As heretofore stated, both Groce, the injured man, and Waldrum who injured him, were employes of Hardwick-Etter Company of Sherman, Texas, engaged in producing shells for the government to be used by the Army and Navy in prosecuting the late war; these employes worked in the same department or room of the plant where shells otherwise finished were steamed, cleansed by a blower, cooled by being rotated in a cooling apparatus, and then placed upon a conveyor which carried them to a booth for inspection by a government representative. This work was continuous in nature and was conducted by three eight-hour shifts of three men each; the other members of the shift to which Waldrum belonged were Adolph Klosterman and E. L. Cooper—Klosterman being foreman of the shift which took over at 7 a.m. and worked until 3 p.m., when the shift to which Groce belonged and of which he was foreman took over and worked until 11 p.m. Neither Groce nor Waldrum exercised any authority over the other. These employes were required to be on the premises and at the place where they worked at least fifteen to twenty minutes before they were required to begin work; this in order that without delay they would be ready to promptly take over when the time arrived for the preceding shift to withdraw; and it seems it was further contemplated that each shift would dispose of its work so as to prevent an accumulation of unfinished work to be taken over and performed by the succeeding shift. There was also maintained in this department a place or service called the hospital, where defective shells were corrected and after being corrected were placed in a buggy, rolled out and placed conveniently to be steamed, cooled, etc., and sent to the booth for inspection.
On July 6, 1944, as was his duty, Groce came upon the premises and to the place where he worked fifteen or twenty minutes before 3 p.m., when the shift he supervised was to begin work, and finding in the hospital about 40 shells in the buggy brought them out to be worked when the shift of which he was supervisor would take over in a few minutes. It seems that he was somewhat angered because the shift then at work had permitted these shells to accumulate, accused them of loitering on the job, stating that they should have cleaned up the work before checking out. The testimony shows that Groce uttered a stinging rebuke to members of the shift which included Klosterman, Waldrum and Cooper, using profanity and also, as some of the witnesses stated, obscenity of a nature calculated to arouse anger and resentment. Although Groce addressed these remarks to Waldrum who was working at the cooler, they involved the entire shift and were heard by Klosterman, supervisor, who was standing nearby. Waldrum testified that he made no reply whatever to the severe remarks of Groce; however, on this point he was sharply contradicted by Klosterman who, on being questioned, testified:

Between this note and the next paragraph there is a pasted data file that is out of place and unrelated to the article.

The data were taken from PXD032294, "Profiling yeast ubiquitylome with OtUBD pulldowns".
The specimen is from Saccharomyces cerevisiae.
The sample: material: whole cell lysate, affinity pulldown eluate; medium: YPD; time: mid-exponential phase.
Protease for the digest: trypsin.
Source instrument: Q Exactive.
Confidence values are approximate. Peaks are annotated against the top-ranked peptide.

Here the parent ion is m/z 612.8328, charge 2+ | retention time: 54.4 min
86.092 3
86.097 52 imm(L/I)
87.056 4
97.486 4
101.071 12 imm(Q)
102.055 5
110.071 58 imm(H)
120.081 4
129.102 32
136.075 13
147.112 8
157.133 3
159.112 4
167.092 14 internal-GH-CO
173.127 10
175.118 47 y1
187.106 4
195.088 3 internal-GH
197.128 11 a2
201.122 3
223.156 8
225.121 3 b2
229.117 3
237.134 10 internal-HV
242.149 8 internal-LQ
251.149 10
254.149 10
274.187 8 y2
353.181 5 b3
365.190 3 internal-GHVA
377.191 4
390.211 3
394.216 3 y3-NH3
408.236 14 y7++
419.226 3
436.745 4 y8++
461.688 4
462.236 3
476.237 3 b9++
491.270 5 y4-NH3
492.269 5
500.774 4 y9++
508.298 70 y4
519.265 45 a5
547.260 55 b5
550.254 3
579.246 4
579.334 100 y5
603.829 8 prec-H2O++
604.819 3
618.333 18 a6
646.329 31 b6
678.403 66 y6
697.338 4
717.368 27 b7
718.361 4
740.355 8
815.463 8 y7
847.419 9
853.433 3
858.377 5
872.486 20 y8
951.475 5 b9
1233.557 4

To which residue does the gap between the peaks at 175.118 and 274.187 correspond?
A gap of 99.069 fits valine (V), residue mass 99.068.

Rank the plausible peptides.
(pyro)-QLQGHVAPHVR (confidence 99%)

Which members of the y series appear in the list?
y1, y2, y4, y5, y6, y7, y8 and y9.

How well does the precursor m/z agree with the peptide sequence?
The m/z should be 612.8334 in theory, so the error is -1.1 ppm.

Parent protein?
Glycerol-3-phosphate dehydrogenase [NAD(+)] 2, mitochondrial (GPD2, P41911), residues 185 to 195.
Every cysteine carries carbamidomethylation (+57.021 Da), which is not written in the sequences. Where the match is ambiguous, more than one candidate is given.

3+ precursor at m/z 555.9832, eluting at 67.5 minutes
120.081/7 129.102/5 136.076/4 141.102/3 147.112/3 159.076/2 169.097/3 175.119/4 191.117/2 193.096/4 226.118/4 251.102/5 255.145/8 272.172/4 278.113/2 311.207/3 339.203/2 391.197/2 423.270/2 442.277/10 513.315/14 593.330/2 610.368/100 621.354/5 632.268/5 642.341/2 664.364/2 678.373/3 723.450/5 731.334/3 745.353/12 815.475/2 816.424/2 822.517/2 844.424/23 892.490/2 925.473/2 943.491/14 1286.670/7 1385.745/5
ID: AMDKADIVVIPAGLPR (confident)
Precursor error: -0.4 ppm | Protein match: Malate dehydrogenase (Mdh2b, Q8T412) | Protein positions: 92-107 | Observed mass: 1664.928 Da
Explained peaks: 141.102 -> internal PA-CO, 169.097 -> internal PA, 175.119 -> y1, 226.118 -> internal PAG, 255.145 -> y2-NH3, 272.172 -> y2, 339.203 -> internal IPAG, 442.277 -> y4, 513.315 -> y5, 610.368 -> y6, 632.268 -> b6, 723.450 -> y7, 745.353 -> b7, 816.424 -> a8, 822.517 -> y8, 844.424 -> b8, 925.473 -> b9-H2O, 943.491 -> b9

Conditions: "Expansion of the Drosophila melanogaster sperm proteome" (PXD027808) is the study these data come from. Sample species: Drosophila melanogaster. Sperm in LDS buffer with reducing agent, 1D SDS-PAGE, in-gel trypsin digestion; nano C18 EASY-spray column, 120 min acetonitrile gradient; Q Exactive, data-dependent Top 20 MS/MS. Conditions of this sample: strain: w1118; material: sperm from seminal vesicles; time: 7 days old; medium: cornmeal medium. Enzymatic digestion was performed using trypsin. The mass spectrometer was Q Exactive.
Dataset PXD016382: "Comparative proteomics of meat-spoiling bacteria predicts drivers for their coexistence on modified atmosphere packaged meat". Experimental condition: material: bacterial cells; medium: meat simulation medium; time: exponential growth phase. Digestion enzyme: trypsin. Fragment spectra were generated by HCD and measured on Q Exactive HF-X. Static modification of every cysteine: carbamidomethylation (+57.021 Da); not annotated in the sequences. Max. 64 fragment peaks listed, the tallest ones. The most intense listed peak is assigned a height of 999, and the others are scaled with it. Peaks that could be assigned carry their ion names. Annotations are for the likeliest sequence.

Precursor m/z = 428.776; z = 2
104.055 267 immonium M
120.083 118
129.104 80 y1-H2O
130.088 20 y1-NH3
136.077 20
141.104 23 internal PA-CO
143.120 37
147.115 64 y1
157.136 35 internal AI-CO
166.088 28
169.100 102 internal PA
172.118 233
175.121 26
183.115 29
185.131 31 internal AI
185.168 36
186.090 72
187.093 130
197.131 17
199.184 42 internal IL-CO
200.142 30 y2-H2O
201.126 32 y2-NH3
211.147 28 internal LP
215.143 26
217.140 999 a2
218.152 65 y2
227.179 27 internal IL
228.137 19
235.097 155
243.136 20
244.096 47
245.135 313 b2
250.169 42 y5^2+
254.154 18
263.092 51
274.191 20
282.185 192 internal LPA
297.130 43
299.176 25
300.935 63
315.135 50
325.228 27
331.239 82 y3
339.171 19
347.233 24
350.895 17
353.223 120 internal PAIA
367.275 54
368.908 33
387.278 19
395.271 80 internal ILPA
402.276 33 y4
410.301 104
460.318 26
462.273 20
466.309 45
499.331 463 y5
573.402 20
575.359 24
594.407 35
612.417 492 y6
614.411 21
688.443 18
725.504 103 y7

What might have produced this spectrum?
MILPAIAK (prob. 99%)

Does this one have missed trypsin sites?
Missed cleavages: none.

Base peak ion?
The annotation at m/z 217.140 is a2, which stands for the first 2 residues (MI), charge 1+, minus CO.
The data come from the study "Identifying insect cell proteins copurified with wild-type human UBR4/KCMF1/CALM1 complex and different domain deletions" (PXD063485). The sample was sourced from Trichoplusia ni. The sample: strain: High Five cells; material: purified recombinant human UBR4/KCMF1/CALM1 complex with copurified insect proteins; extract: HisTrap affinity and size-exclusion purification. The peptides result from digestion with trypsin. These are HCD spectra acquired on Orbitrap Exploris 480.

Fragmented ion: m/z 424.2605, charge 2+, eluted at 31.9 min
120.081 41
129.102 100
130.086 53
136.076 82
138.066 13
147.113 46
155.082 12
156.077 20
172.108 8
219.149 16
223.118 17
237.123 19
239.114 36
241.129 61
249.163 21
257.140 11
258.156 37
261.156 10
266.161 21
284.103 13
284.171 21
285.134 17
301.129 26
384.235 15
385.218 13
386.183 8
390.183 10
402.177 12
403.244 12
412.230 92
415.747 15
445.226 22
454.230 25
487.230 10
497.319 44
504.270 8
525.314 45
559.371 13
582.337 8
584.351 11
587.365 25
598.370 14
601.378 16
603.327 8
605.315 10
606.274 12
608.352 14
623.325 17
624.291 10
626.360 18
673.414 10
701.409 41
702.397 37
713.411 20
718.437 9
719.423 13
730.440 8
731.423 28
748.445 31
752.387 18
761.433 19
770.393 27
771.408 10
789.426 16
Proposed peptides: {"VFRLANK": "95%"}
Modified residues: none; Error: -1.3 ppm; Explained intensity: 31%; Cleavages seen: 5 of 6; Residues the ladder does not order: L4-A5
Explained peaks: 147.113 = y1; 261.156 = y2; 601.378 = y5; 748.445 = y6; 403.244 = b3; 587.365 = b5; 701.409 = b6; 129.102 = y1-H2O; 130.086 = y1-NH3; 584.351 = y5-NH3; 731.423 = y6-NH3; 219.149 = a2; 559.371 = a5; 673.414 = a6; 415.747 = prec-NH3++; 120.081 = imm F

‘Q. Did Waldrum say anything back to him? A. Waldrum asked him if he wanted—who he was, if he wanted to take charge.
‘Q. What did he (Groce) say? A. He said ‘No, it wasn’t time for him to go to work.’ He (Waldrum) says: ‘All right then, we are running this shift, just leave this alone.’
‘Q. So what happened? A. So I just immediately stepped in and just touched Waldrum on the shoulder and said ‘Forget it; let’s forget the whole deal.’ I says ‘I know the situation of the case.’ * * *
‘Q. Was anything else done? A. Not a thing was done right then, but Mr. Waldrum stated that he didn’t like the way he (Groce) started. I said ‘You heard me, let’s forget it.’ And I went on about my duties presuming everything was settled.’
The record fails to disclose that anything out of the ordinary happened the next day between Groce and the other employees, but two days later on the 8th of July Groce came in about fifteen or twenty minutes before 3 o’clock and, without saying a word to anyone, went over to the cooler where Waldrum was at work, picked up a shell (whether hot or cold, evidence confusing, but we think immaterial) *107 and was in the act of placing it upon the conveyor to be carried to the government booth for inspection when Waldrum interfered and forcibly took the shell away from Groce; Waldrum testified that in so doing he struck and pushed Groce out of the way. Without saying anything or in any manner resenting or retaliating, Groce picked up another shell from the cooler.